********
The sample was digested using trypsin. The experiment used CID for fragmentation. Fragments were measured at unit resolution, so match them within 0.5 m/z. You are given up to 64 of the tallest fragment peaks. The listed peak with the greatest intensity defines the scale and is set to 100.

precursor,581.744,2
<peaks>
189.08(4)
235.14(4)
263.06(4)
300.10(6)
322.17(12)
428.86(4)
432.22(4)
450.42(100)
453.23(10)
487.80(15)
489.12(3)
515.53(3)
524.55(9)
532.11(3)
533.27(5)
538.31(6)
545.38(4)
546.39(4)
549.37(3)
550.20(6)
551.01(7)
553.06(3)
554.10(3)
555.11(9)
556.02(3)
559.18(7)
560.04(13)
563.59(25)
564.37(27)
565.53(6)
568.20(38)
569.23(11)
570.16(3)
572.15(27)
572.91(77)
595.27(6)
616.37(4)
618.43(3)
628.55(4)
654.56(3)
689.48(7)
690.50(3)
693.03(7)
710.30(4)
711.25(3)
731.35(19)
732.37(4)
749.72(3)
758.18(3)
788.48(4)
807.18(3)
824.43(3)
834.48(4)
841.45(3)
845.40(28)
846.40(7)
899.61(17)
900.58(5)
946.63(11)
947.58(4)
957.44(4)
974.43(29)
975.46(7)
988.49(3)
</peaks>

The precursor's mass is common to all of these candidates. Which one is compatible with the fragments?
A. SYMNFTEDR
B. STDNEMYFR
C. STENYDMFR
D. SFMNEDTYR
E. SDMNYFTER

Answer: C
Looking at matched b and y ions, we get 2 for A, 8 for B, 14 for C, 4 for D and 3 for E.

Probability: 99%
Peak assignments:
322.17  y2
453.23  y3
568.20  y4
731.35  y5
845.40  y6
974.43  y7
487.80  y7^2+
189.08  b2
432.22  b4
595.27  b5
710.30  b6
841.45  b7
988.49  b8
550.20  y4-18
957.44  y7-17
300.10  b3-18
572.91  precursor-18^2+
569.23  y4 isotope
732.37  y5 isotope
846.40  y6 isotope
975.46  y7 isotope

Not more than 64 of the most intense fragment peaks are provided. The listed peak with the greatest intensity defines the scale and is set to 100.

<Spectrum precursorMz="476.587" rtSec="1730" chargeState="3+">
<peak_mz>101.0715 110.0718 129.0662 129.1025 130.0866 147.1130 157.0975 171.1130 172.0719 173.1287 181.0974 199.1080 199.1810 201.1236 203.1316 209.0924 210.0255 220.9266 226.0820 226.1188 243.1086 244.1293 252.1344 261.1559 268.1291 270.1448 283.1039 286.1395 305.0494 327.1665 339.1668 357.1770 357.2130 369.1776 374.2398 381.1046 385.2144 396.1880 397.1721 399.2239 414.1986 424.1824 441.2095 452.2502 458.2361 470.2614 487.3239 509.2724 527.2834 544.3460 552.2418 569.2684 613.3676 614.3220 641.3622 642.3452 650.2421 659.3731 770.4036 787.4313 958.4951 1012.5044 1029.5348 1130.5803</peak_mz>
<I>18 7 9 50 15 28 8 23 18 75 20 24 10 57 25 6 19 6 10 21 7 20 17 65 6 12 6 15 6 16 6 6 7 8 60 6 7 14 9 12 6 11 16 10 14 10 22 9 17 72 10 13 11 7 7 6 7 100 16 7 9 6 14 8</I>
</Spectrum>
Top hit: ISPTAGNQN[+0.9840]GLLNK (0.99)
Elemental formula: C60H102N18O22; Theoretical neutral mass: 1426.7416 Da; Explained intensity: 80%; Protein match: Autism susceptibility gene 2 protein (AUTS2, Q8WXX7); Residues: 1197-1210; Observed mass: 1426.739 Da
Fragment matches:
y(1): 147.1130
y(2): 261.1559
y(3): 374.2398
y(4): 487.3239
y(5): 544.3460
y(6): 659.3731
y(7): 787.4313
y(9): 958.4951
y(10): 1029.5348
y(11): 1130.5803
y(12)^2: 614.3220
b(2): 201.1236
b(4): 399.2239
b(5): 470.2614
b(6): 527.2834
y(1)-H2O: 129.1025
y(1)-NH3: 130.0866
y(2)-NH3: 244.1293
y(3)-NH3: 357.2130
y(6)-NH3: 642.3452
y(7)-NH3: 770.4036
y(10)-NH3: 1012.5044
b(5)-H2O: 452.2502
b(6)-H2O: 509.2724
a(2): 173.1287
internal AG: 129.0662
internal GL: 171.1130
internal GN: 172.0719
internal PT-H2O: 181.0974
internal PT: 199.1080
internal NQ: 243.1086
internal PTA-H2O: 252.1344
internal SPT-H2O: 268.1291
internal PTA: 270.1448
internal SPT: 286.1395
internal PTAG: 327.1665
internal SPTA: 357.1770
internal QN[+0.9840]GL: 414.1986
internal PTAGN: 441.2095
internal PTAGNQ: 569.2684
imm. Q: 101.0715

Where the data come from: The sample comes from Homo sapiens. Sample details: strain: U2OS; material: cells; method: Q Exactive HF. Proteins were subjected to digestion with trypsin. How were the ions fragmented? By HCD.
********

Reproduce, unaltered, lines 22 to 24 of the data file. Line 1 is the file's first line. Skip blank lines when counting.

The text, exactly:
549.37(3)
550.20(6)
551.01(7)